Young Australians Growing More Concerned With Mental Health
Wednesday, 28th November 2018 at 10:20 am
The number of young people that believe mental health is the top issue facing Australia today has almost tripled in three years, according to Mission Australia’s latest national youth survey.
Almost 30,000 Australians aged between 15 and 19 were surveyed for the annual report, released on Wednesday, which found mental health was a dominant concern for young people.
More than four in ten (43 per cent) young people said mental health was the number one issue facing Australia today, up from 33 per cent in 2017, and almost triple the results in 2015 (15 per cent).
Coping with stress (43 per cent), school or study problems (34 per cent) and mental health (31 per cent) were identified as the top three areas of personal concern.
Mission Australia CEO James Toomey told Pro Bono News that increased public awareness around mental illness was a big reason for the increase.
“The research shows mental health awareness is increasing which is great, but actually accessing support and information about where to go for treatment for young people is still really challenging,” Toomey said.
Almost half of female respondents identified mental health as a national concern, compared to just over one third of male respondents.
Mission Australia have called for governments to provide evidence-based universal mental health prevention and intervention programs in schools.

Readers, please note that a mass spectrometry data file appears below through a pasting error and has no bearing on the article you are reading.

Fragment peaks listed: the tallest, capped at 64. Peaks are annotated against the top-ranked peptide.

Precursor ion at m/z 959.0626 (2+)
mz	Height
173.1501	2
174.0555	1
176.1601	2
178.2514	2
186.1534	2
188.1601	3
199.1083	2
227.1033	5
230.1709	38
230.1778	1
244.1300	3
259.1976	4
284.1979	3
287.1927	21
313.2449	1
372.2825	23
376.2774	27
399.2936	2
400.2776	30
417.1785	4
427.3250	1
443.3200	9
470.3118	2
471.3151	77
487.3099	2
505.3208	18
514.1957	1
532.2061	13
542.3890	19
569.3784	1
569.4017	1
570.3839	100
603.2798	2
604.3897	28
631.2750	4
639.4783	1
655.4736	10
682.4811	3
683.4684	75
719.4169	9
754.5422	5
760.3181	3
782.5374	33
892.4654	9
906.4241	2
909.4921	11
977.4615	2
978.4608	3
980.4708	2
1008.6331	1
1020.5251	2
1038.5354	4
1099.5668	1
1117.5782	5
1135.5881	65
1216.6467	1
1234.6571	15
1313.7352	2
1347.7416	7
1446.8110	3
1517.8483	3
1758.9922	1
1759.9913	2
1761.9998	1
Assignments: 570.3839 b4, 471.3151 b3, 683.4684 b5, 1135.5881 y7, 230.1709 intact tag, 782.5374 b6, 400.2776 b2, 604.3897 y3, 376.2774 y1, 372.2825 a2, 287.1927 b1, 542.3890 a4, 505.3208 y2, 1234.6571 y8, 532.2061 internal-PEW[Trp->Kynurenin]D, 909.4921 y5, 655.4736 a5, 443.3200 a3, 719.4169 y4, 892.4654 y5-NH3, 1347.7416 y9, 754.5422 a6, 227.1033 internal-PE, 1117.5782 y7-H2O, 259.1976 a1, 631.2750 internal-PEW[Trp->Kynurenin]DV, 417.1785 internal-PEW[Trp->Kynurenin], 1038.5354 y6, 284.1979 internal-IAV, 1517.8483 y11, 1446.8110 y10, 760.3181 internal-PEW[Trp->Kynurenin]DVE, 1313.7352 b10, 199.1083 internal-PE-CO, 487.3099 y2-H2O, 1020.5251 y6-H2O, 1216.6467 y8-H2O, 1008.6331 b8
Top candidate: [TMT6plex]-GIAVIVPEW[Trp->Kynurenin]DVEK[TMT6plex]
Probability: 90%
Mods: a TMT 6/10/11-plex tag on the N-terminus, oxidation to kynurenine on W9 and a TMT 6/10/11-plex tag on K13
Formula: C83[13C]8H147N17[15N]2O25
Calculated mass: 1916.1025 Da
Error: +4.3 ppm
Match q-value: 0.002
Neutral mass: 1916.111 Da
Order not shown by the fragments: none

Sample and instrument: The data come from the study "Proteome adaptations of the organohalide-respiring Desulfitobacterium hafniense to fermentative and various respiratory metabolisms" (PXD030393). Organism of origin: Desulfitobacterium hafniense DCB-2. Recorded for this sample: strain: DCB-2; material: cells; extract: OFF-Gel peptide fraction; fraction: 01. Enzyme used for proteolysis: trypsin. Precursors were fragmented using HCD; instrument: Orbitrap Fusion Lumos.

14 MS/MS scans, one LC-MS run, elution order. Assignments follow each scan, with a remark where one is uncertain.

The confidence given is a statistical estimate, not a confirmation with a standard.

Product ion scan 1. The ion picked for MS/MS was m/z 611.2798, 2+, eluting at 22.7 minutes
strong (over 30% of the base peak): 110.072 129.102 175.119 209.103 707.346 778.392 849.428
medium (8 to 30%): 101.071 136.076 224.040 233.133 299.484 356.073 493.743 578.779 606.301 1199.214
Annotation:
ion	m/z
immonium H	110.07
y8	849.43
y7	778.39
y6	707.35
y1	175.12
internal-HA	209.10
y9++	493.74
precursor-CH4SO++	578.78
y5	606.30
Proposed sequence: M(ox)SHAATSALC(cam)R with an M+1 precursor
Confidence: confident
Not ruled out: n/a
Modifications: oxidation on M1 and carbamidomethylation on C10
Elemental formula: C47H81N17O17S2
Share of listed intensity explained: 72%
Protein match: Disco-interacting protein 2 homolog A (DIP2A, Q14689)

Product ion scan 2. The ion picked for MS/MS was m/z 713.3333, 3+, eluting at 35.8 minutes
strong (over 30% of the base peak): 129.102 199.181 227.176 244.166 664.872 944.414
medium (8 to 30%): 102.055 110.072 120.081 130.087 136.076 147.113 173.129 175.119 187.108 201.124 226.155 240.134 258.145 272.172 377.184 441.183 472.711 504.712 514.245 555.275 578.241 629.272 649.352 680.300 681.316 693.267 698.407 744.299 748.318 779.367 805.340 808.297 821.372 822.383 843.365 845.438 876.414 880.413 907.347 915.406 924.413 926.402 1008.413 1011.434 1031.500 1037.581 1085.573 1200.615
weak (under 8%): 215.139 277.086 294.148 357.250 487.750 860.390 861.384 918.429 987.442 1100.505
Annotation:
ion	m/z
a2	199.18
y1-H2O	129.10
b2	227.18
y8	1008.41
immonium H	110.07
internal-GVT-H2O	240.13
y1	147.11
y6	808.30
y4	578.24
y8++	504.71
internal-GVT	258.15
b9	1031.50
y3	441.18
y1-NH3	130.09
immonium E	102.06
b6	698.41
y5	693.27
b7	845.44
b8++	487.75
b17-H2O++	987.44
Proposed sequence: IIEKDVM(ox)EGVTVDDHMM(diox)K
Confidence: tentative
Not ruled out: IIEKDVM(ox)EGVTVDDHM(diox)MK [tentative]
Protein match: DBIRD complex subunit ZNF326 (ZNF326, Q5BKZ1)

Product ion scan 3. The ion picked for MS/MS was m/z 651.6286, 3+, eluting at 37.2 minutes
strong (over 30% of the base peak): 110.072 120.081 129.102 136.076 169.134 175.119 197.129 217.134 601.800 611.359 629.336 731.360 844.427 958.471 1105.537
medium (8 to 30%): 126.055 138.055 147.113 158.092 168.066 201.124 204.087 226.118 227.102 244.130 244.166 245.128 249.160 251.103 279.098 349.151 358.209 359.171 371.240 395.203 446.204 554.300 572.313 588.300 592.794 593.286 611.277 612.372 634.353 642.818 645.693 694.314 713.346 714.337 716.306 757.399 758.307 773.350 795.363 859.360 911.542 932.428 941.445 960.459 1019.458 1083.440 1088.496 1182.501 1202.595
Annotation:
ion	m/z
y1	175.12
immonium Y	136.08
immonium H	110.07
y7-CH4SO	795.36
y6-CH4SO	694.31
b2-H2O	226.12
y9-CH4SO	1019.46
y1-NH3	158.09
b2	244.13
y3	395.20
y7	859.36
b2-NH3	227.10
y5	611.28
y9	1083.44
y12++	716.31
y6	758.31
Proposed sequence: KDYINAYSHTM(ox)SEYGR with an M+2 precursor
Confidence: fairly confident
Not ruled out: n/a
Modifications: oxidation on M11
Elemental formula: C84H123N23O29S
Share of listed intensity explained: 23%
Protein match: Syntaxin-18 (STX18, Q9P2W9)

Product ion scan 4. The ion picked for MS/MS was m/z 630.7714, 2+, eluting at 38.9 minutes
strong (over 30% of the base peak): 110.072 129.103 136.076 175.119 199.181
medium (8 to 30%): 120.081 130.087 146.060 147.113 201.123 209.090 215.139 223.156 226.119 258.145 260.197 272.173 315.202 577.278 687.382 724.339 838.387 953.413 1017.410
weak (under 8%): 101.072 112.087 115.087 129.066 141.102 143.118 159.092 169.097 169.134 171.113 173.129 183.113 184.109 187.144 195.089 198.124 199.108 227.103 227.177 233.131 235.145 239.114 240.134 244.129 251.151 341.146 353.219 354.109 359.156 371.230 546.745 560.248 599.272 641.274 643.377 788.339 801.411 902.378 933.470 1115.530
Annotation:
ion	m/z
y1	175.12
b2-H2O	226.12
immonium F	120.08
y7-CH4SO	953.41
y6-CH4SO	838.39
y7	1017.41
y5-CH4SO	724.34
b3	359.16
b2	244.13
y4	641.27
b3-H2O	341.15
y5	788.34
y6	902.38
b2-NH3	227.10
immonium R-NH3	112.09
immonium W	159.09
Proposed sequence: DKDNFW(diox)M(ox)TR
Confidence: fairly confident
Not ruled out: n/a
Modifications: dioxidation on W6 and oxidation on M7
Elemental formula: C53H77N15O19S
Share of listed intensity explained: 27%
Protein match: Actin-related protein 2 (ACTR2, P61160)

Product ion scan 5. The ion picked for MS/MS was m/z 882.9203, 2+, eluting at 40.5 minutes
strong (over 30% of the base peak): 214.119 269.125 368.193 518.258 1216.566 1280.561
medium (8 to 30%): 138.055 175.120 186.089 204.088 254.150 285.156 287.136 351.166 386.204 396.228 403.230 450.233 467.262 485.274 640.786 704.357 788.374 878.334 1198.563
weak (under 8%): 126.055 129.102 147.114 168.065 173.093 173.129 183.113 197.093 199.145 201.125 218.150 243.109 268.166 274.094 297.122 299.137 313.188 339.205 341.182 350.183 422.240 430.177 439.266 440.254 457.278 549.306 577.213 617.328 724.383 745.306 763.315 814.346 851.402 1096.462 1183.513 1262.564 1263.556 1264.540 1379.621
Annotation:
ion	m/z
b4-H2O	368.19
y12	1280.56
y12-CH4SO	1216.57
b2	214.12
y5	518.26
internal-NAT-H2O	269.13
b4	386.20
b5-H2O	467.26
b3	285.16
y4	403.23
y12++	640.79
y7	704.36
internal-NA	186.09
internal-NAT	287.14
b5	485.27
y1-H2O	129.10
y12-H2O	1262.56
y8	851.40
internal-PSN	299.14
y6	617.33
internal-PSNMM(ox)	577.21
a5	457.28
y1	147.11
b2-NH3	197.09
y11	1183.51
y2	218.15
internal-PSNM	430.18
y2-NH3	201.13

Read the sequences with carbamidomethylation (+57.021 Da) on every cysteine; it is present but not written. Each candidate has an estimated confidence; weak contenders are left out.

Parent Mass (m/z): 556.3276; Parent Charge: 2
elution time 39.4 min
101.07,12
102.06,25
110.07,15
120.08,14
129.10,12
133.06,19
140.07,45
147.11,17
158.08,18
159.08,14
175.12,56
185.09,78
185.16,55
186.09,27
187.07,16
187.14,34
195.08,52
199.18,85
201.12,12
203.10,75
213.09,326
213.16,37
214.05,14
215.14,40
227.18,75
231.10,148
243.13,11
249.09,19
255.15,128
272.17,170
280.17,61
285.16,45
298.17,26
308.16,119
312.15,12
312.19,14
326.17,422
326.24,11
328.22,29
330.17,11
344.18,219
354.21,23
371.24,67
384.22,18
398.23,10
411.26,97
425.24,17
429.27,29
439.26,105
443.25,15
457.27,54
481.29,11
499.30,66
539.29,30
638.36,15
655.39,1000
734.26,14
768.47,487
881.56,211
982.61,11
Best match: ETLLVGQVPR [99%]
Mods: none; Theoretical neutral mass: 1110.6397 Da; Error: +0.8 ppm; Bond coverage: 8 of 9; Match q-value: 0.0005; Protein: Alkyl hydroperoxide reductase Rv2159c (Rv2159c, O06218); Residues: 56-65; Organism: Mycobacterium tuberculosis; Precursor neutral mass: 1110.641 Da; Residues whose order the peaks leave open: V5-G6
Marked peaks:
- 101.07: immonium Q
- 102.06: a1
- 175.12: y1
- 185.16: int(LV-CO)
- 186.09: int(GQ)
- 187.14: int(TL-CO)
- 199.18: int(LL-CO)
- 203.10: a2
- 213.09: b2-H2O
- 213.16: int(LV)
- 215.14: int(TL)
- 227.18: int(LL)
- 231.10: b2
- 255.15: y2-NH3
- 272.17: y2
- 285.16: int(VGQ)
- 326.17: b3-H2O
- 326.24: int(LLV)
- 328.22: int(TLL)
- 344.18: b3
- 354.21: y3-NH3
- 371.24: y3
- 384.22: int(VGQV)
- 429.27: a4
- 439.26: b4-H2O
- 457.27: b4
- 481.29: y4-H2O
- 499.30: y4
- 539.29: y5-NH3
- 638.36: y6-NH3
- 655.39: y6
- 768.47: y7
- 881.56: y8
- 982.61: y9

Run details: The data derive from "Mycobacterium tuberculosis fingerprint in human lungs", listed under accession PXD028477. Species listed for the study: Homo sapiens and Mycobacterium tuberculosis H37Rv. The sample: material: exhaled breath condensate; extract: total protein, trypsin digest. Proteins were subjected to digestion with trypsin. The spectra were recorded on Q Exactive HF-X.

Toomey said it was important to implement a national coordinated approach to mental health for young people to streamline service systems and serve the needs of rural communities.
“If you live in metro Australia, services are generally easier to access and you have more comprehensive coverage than if you live in regional or remote Australia where it can be very hard to access help,” he said.
“Easing the access of services is something which can only really be addressed by a national approach in relation to adolescent mental health.”
In wake of the report, Labor pledged to expand the total number of headspace centres in Australia to 112 if elected.
In a joint statement, Labor MPs Julie Collins and Terri Butler, and Senator Deborah O’Neill, said: “Labor knows that we can and must do better for our young people. Because taking action on youth mental health is simply the right thing to do – for our young people, their loved ones and the broader community.”
Living away from the city was also found to affect young people looking for work, with 13 per cent of young people in regional areas believing their location was a barrier to work compared to 6 per cent of those in major cities.
The three major obstacles to moving out of home identified by young people were housing costs (70 per cent), financial stability (63 per cent) and availability of housing (42 per cent).
“We must ensure that young people – regardless of their background, postcode, income, gender or sexuality – have access to education and training, safe and secure housing and support services,” Toomey said.
“By expanding programs that work to support young people to engage with education and improve their career opportunities, particularly for vulnerable young people, we can give all young people the best chance to reach their full potential.”
Mission Australia recommended that governments invest in educational or practical resources in schools that prepare young people for future work.
Respondents noted that help for job interview skills and building a CV should be made more accessible to young people.
“I believe that there needs to be more opportunities for young people to be able to gain the training needed to get jobs that allow them to support themselves and possibly their families,” a 19-year-old respondent said.
If you or someone you know is experiencing issues with mental health, please contact Lifeline Australia on 13 11 14, Kids Helpline on 1800 55 1800, or headspace on 1800 650 890.